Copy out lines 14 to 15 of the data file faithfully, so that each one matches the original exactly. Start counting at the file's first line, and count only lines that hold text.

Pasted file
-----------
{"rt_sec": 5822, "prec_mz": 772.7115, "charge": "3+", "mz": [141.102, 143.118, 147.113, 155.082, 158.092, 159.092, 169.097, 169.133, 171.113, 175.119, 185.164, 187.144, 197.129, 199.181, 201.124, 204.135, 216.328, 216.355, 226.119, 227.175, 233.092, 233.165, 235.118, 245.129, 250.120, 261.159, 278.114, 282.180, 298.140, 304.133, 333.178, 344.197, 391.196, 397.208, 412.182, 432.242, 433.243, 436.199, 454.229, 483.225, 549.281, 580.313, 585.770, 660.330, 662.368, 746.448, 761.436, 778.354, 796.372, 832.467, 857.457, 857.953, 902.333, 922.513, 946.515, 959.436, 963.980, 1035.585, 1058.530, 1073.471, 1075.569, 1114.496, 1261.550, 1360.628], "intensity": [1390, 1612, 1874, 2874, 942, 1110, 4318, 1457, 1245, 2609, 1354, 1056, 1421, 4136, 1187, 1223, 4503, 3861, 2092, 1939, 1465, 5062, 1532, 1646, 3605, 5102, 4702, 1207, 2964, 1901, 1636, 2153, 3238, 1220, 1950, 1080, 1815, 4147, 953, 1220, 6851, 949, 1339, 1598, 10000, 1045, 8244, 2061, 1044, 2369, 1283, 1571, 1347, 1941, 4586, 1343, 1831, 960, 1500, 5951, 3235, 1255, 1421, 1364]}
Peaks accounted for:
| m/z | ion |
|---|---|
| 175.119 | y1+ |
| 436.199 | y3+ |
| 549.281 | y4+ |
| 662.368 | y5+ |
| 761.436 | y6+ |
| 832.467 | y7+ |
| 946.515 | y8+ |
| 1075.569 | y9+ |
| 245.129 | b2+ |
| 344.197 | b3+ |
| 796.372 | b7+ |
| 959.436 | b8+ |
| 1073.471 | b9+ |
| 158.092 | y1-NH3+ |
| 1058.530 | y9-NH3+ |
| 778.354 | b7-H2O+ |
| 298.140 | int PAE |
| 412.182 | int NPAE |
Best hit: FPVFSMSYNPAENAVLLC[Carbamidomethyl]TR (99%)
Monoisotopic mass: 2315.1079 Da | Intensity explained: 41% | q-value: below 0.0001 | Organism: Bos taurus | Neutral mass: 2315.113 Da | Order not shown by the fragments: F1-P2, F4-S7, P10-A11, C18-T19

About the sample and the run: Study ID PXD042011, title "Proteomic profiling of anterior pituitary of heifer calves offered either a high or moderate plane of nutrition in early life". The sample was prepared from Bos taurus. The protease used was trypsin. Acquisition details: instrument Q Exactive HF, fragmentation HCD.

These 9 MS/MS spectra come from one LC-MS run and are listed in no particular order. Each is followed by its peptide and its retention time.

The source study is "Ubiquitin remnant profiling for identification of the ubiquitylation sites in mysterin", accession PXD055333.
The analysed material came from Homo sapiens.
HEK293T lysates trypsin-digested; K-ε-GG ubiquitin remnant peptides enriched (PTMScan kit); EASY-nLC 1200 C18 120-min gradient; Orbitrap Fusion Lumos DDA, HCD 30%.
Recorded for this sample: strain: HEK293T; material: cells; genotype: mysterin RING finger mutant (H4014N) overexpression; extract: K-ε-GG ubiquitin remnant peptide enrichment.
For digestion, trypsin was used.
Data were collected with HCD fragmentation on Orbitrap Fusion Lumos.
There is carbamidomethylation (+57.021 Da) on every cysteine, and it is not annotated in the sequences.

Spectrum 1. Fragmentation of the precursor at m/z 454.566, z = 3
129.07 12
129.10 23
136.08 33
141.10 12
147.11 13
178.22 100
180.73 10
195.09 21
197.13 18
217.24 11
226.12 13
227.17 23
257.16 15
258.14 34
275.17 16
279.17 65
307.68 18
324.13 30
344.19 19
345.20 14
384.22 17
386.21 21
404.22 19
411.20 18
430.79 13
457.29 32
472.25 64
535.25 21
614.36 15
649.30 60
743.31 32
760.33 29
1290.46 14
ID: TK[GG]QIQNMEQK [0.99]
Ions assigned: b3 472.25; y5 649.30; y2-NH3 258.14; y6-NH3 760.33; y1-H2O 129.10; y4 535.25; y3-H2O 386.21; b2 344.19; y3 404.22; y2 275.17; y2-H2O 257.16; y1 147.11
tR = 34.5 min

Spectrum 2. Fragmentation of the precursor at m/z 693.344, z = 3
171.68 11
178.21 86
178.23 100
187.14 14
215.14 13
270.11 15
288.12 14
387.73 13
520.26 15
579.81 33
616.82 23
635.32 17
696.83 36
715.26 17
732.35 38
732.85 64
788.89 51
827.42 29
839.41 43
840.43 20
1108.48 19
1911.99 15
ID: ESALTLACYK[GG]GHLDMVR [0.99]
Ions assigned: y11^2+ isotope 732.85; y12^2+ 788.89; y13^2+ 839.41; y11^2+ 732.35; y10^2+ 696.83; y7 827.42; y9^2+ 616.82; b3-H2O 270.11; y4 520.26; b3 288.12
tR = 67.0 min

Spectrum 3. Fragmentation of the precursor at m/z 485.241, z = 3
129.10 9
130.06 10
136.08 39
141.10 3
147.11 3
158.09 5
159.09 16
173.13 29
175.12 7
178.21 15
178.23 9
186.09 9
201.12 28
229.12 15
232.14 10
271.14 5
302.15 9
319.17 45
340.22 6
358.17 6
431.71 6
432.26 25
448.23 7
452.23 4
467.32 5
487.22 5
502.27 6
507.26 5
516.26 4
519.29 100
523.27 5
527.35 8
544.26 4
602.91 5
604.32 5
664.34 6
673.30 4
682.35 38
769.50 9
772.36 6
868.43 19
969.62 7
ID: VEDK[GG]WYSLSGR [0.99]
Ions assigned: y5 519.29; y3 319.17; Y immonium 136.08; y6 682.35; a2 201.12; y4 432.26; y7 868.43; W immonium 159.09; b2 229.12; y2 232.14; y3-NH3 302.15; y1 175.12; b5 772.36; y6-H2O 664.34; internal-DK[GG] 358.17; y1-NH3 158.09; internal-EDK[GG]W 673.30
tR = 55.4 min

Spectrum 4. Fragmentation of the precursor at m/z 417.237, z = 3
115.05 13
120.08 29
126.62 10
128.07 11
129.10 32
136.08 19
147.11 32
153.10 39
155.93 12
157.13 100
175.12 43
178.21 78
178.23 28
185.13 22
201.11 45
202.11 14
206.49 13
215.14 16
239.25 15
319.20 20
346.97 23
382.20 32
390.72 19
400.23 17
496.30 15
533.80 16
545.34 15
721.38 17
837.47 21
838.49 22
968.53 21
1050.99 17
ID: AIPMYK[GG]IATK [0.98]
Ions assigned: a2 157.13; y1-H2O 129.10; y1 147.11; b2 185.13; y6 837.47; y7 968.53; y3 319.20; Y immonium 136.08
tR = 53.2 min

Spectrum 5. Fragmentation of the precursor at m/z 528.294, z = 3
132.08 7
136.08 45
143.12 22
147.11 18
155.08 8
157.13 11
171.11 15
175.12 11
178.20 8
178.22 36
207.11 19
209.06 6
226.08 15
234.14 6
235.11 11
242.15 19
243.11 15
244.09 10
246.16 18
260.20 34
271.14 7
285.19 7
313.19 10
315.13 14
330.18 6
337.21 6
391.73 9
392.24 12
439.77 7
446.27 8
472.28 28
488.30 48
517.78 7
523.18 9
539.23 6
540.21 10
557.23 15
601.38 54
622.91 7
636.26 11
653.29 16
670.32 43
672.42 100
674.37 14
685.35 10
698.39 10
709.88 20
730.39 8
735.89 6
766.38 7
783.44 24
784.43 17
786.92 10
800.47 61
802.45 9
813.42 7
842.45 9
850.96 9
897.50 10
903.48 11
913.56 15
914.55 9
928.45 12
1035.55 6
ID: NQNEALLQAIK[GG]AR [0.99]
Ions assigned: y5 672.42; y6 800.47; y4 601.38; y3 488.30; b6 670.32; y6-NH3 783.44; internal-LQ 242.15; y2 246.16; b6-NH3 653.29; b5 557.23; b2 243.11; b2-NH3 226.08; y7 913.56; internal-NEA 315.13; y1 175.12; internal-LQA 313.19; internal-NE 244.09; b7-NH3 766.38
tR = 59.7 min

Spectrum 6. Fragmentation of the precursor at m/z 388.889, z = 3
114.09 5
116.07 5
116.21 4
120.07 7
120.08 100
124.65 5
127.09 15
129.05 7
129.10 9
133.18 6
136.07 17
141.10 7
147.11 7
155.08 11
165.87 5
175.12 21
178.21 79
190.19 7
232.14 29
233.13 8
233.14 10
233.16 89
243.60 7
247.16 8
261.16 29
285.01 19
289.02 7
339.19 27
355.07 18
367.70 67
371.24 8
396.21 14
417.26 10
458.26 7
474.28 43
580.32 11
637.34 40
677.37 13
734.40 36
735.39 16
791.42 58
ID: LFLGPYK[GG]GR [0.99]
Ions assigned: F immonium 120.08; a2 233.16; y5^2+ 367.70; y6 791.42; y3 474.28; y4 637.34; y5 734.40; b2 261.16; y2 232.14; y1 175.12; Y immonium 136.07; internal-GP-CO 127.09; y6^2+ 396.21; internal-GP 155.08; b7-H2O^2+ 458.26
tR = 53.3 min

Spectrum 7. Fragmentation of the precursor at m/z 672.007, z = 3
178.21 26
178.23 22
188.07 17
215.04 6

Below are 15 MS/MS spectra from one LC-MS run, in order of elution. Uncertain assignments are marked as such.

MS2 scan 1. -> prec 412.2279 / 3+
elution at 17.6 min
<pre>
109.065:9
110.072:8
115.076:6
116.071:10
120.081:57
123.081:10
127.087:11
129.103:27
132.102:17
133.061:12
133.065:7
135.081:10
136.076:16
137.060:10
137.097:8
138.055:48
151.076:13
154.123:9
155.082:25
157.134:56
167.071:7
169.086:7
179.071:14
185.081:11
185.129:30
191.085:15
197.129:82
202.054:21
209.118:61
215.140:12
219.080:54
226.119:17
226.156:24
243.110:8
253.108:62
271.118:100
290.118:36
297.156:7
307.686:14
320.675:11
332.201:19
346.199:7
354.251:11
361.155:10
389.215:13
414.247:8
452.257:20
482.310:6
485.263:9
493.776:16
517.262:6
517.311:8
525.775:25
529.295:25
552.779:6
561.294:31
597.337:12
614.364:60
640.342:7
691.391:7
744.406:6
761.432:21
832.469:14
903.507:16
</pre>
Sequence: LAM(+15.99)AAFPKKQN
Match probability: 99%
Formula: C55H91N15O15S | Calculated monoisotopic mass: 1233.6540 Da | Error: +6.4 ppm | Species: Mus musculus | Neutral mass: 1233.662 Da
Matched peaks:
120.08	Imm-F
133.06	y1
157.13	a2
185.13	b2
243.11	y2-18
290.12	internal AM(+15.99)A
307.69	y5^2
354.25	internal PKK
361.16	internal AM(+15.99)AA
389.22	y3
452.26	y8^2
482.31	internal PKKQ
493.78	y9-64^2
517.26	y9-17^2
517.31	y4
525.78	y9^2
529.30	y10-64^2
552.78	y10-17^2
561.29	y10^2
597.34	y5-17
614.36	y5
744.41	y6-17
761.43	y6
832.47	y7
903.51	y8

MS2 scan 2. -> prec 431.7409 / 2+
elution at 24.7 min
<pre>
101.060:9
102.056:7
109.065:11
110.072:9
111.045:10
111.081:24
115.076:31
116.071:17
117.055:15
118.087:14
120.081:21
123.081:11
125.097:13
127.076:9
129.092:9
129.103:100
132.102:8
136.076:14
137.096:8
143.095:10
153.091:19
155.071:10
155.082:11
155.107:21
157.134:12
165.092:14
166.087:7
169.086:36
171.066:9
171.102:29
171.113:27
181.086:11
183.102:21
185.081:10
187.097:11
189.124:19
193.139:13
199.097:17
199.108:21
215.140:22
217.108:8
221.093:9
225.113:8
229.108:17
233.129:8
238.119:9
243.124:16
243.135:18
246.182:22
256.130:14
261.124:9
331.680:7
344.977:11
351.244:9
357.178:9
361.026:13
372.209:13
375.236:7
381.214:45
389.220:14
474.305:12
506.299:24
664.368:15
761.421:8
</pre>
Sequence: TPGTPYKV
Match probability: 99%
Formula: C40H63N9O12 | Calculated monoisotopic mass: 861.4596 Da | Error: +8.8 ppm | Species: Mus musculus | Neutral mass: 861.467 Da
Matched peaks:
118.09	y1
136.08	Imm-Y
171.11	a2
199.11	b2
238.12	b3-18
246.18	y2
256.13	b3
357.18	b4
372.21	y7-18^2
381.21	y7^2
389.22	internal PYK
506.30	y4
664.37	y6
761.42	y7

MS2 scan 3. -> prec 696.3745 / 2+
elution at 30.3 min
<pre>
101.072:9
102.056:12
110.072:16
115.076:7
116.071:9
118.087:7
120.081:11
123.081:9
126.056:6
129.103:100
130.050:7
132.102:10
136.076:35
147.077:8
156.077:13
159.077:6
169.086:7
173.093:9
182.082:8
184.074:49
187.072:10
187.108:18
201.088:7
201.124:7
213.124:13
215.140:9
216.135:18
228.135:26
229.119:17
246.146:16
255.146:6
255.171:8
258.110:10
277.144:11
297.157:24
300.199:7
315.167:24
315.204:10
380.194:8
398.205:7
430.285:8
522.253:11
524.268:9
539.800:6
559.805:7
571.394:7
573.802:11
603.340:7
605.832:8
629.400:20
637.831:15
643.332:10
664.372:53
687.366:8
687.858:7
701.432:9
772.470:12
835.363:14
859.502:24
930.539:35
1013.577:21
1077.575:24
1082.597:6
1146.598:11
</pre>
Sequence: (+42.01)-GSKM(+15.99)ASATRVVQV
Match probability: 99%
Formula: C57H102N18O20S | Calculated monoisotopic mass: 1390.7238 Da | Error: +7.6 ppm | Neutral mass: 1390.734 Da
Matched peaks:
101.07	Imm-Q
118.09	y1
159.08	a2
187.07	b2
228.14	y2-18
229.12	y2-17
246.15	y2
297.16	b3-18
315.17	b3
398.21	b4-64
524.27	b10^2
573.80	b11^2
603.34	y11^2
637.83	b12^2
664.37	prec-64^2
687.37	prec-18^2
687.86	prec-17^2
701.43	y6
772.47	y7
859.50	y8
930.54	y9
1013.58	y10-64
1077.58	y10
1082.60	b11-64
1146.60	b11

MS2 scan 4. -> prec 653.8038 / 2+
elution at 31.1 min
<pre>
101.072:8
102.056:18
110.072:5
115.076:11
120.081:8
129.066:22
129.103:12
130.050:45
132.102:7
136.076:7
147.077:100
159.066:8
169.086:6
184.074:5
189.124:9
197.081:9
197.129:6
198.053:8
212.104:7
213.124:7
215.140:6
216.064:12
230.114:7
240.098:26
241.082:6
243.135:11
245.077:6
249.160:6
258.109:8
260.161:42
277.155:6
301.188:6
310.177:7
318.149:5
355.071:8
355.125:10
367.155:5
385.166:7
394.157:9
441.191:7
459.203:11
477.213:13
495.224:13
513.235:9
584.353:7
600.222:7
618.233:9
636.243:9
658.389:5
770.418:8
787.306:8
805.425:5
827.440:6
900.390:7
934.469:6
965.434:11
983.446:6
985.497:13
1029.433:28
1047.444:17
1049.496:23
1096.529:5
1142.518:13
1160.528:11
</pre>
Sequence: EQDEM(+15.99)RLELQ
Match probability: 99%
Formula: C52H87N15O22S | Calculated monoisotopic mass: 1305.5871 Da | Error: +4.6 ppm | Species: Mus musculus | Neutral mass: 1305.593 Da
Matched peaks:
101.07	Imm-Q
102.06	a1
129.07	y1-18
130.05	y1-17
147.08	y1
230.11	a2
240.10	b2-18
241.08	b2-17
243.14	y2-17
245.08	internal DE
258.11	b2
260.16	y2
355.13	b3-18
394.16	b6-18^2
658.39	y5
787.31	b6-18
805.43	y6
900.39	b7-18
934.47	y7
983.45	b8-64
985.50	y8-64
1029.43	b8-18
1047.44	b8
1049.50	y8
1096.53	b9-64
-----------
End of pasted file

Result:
| 344.197 | b3+ |
| 796.372 | b7+ |